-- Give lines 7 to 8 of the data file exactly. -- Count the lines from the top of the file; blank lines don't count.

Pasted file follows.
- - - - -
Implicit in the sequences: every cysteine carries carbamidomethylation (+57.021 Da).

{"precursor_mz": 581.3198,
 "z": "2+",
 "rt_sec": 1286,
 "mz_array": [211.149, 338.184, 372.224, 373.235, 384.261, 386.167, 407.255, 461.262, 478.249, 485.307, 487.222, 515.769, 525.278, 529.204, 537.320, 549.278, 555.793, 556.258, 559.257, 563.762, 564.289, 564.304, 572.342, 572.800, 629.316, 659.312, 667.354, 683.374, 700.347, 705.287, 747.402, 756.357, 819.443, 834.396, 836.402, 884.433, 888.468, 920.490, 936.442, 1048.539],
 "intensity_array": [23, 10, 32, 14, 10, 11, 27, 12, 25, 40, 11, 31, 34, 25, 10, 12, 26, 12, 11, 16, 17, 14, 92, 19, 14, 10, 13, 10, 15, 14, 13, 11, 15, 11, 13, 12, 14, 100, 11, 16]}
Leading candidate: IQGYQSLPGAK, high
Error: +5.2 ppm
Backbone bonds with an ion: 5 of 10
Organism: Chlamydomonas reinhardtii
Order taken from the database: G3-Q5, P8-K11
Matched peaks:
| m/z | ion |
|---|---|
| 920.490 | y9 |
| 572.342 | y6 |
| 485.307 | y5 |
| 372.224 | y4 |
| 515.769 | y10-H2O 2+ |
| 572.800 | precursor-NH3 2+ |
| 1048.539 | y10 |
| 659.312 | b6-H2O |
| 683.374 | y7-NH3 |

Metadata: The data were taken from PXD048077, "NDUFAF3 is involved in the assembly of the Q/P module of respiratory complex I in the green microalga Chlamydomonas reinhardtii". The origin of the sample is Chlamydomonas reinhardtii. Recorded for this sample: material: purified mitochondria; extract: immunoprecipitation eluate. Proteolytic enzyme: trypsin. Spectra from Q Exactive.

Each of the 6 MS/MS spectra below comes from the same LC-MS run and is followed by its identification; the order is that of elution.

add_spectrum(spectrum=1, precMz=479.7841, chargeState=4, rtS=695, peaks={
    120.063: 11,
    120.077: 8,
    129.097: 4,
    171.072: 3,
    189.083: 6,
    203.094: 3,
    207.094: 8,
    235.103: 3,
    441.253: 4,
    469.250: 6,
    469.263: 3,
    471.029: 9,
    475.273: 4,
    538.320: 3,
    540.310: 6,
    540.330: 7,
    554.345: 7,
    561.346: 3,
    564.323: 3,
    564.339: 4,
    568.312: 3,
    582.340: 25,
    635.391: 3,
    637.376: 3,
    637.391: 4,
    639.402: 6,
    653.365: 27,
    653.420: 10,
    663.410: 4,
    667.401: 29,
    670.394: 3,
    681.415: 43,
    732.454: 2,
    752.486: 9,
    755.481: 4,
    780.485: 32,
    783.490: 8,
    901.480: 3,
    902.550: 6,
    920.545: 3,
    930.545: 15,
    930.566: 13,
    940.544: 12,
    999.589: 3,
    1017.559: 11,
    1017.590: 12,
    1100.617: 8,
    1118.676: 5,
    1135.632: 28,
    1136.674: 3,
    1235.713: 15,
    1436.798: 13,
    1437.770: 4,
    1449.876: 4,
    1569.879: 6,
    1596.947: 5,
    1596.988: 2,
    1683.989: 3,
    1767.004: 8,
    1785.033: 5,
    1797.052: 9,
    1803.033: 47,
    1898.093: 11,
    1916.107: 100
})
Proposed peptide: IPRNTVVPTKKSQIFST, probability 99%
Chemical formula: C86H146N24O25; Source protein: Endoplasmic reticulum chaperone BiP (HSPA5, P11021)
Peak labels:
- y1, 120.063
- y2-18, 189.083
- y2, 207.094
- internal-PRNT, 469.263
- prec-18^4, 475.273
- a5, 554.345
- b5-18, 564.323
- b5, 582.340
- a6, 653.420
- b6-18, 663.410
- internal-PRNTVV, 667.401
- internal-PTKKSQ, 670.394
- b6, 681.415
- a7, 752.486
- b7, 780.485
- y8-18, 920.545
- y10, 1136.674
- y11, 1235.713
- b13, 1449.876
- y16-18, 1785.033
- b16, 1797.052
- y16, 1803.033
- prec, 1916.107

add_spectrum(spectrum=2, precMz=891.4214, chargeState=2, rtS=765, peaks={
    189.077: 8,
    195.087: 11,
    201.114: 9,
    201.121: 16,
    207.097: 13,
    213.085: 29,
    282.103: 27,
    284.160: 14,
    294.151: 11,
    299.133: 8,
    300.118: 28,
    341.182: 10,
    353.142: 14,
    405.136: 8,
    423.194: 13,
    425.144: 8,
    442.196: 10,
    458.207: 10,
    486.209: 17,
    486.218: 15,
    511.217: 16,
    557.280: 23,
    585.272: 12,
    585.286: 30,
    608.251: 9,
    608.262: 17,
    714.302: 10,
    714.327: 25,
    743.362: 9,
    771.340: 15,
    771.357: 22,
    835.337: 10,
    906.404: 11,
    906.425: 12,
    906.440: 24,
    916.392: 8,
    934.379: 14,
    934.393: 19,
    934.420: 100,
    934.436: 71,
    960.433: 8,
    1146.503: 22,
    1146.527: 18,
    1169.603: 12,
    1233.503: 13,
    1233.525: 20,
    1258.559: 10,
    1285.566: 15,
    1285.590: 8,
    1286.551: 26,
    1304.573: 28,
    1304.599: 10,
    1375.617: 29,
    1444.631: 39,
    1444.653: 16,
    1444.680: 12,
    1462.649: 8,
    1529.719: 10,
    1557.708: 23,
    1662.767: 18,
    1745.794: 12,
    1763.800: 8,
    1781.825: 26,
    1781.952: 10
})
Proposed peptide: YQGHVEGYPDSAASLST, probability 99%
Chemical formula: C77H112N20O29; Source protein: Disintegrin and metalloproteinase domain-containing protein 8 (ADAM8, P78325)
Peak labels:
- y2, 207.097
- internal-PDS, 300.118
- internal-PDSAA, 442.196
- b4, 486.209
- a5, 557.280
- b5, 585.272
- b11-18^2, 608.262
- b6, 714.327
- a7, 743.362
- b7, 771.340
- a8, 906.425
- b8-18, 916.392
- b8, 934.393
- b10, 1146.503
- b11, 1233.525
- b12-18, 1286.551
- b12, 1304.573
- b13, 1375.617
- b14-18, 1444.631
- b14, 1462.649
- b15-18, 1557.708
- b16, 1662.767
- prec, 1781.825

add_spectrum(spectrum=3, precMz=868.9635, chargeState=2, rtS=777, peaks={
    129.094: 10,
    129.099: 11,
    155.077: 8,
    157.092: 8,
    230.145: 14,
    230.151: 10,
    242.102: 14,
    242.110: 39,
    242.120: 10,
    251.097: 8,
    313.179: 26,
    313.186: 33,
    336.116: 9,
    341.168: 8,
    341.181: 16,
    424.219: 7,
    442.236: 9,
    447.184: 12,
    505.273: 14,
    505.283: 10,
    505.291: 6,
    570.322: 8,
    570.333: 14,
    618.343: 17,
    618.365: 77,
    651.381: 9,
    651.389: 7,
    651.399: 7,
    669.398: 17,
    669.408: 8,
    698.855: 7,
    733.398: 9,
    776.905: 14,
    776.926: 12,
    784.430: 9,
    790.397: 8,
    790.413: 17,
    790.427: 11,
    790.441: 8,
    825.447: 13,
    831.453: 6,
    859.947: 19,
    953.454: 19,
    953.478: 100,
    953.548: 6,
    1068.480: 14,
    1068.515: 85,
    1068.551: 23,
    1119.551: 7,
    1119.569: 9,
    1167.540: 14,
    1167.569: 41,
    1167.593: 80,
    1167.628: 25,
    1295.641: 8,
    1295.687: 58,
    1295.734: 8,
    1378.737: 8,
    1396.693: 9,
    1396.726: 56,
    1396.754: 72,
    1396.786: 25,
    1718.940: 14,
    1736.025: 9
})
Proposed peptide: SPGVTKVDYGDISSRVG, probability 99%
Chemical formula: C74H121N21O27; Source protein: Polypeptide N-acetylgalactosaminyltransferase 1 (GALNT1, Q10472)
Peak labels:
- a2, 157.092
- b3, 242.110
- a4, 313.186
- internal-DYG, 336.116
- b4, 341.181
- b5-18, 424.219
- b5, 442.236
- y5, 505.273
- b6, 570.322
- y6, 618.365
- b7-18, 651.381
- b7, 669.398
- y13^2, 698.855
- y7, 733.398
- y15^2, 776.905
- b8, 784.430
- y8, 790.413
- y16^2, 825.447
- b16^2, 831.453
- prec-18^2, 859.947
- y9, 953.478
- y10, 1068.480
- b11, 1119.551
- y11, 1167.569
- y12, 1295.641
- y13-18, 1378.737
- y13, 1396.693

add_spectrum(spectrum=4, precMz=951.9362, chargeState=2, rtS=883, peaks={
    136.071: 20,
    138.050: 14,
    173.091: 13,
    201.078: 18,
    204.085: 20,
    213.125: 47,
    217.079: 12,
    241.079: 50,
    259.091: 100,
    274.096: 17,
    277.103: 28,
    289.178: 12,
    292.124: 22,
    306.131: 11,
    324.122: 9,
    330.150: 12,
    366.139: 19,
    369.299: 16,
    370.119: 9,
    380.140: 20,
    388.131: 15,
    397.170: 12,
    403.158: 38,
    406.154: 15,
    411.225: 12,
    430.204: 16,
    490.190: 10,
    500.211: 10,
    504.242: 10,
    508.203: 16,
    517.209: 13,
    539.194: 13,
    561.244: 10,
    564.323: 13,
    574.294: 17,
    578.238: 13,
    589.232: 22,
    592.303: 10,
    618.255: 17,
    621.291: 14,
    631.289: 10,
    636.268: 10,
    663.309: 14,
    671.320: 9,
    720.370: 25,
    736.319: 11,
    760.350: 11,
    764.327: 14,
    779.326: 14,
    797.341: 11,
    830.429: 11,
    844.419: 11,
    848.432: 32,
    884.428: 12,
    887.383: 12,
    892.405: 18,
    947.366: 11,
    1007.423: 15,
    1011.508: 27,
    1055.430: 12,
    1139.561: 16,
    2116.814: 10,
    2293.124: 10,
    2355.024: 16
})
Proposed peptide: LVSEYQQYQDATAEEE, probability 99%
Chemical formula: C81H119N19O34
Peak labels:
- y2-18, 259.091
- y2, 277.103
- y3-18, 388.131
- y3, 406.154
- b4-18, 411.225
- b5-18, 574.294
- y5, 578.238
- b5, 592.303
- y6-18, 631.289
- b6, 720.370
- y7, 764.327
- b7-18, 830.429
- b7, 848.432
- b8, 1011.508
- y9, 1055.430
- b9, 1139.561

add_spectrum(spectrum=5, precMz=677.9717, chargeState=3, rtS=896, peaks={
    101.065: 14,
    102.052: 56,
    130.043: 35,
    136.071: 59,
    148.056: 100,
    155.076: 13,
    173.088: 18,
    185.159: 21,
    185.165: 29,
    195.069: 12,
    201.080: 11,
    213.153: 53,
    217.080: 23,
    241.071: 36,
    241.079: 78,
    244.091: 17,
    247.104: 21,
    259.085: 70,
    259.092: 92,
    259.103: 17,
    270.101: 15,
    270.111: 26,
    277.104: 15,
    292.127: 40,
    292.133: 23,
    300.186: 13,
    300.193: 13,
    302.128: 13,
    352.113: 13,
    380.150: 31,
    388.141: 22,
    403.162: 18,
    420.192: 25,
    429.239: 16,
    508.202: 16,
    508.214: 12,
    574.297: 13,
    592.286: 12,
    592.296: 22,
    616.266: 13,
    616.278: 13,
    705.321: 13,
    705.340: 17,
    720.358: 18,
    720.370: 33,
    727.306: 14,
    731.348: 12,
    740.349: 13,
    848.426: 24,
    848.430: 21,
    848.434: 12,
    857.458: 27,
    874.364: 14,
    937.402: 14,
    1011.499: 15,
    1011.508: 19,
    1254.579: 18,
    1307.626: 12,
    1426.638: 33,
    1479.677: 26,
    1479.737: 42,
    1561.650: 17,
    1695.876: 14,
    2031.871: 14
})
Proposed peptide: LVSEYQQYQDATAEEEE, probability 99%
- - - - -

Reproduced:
Leading candidate: IQGYQSLPGAK, high
Error: +5.2 ppm